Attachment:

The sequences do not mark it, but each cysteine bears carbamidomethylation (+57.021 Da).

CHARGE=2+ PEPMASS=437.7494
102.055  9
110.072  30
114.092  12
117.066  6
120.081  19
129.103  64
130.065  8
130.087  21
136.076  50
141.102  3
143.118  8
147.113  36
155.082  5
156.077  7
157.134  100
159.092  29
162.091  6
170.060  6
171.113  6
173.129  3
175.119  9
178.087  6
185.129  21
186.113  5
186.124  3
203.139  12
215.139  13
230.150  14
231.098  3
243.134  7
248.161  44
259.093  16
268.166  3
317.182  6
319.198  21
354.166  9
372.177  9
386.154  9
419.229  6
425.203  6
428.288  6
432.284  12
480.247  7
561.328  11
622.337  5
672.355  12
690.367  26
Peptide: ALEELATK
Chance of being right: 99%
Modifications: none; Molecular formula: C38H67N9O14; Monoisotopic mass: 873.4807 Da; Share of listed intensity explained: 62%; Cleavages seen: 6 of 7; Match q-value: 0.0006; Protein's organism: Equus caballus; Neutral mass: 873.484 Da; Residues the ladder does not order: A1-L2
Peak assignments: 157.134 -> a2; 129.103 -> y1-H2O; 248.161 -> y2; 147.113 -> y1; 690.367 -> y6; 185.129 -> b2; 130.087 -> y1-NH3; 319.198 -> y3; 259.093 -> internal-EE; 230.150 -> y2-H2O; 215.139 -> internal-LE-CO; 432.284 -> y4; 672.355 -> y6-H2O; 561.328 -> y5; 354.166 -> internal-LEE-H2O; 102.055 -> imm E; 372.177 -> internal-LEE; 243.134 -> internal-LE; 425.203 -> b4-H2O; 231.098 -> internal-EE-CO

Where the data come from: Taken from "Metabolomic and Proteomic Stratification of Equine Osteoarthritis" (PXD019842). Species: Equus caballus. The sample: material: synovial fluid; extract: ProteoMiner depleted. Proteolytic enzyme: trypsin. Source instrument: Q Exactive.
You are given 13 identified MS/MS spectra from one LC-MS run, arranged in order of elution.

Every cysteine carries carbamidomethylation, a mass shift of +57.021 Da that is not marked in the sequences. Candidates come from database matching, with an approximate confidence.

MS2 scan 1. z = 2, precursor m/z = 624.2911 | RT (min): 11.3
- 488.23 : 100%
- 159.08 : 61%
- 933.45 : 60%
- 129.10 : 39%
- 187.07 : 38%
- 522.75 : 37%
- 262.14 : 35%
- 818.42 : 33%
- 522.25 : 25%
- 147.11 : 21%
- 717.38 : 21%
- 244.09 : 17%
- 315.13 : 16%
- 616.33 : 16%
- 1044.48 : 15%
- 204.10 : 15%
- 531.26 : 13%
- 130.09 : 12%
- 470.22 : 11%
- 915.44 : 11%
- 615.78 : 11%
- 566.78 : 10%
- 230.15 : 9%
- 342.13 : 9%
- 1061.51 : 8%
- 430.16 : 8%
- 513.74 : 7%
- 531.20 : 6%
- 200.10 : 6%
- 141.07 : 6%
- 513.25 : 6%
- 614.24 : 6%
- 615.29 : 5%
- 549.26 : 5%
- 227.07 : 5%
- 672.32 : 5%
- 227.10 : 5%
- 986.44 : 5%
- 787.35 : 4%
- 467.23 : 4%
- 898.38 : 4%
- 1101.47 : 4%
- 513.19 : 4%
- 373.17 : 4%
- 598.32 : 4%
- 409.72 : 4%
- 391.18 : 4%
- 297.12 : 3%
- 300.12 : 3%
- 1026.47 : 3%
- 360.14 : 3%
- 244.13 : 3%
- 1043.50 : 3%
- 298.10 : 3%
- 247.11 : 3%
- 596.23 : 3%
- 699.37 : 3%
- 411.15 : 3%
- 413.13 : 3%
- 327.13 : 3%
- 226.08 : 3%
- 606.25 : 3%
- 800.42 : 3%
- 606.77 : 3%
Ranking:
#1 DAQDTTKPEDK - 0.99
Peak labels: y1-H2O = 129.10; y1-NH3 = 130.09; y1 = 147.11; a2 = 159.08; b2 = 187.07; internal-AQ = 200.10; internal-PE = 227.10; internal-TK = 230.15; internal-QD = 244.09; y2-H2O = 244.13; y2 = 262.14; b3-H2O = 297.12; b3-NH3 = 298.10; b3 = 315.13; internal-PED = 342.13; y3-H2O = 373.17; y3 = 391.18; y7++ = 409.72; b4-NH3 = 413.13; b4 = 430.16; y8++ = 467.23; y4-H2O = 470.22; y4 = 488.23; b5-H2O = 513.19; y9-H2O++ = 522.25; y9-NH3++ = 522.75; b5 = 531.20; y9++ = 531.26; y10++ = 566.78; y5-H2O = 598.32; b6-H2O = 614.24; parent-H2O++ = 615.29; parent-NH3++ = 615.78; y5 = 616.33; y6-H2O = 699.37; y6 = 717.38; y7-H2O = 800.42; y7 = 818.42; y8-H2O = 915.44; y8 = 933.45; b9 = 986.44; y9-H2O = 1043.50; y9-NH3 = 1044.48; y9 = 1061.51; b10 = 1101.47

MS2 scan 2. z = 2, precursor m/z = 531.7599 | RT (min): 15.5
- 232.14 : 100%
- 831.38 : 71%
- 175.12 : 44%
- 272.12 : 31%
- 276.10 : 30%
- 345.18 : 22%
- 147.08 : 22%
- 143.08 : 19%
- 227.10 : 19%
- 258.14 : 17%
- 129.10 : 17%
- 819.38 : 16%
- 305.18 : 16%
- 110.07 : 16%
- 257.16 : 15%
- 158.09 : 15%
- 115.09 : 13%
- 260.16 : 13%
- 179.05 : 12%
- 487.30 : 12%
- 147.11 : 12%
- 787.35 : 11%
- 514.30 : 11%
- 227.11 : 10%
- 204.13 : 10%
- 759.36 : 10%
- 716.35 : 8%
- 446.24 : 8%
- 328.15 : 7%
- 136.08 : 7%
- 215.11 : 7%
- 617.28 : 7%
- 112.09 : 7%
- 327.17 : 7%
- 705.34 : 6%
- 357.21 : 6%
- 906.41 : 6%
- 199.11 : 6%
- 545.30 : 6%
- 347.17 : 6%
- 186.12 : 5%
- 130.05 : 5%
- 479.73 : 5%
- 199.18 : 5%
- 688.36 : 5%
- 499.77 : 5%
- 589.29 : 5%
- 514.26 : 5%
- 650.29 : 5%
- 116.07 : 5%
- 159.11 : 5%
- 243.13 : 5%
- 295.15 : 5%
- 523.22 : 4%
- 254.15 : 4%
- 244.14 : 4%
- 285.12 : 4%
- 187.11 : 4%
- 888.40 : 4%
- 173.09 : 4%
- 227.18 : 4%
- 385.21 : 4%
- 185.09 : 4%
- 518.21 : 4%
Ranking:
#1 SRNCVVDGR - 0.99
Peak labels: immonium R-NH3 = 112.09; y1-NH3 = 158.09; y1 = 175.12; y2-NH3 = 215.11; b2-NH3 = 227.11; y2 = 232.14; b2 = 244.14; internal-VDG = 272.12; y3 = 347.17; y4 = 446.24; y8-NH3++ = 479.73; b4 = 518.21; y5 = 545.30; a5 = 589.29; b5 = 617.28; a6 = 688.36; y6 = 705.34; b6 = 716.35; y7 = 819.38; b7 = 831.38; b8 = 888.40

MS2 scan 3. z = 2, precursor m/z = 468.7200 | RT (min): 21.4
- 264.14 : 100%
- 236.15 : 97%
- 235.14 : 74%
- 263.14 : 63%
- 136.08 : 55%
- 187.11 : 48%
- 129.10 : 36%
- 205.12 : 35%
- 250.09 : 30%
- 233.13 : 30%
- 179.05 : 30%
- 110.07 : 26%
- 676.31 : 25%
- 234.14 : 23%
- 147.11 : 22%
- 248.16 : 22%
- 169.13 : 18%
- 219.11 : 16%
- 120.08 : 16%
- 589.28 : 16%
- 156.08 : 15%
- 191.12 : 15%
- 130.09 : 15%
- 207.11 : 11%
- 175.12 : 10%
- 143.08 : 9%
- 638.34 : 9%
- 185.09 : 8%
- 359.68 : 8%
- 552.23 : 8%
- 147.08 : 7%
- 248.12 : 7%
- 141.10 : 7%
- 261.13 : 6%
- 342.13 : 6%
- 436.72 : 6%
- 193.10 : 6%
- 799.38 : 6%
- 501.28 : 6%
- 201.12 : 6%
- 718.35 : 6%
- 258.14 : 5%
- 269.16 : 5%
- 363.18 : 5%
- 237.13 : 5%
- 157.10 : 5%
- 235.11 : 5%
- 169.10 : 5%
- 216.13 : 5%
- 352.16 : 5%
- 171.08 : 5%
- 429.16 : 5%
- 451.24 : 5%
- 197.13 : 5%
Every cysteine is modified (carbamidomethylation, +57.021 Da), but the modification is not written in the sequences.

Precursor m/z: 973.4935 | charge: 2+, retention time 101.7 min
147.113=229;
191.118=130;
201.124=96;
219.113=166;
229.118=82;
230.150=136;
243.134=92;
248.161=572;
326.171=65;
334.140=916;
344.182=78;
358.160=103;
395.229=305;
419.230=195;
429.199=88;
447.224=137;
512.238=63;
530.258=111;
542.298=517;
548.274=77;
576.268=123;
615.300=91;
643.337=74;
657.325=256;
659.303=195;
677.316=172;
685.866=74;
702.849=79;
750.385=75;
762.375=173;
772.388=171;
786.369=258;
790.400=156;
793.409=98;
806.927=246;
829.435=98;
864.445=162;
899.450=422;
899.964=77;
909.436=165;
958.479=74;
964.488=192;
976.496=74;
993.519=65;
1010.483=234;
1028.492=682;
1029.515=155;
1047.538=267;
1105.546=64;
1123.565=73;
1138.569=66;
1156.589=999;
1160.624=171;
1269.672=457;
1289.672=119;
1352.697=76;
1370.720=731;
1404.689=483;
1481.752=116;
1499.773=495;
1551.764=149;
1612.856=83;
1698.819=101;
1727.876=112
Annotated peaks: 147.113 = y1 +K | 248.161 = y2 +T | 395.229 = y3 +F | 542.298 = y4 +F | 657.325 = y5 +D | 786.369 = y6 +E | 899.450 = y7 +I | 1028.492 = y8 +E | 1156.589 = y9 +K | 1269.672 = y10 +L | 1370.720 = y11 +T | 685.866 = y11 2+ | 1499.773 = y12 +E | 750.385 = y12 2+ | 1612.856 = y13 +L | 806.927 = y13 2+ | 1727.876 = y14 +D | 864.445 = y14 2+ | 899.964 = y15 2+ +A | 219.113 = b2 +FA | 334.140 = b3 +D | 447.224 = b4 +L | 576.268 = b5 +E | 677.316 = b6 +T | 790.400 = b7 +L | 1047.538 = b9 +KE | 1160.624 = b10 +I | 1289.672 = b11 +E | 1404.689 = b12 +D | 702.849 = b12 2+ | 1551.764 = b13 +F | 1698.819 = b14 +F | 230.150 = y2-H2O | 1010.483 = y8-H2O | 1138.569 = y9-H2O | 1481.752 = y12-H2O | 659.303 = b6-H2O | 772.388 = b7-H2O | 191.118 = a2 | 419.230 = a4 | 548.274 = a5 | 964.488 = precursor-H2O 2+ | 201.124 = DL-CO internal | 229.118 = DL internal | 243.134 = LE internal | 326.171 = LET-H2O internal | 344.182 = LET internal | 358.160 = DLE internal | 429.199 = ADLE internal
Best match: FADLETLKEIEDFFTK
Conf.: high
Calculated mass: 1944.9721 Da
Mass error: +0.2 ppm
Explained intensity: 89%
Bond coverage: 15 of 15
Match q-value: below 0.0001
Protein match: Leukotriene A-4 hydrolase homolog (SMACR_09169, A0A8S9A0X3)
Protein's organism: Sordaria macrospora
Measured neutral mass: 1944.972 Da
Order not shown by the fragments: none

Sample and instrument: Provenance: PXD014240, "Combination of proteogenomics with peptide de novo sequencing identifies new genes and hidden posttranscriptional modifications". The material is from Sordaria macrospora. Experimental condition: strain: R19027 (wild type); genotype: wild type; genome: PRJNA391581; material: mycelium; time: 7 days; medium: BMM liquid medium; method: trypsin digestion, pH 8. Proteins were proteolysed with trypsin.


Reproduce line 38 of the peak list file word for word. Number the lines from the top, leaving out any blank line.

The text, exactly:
354.166  9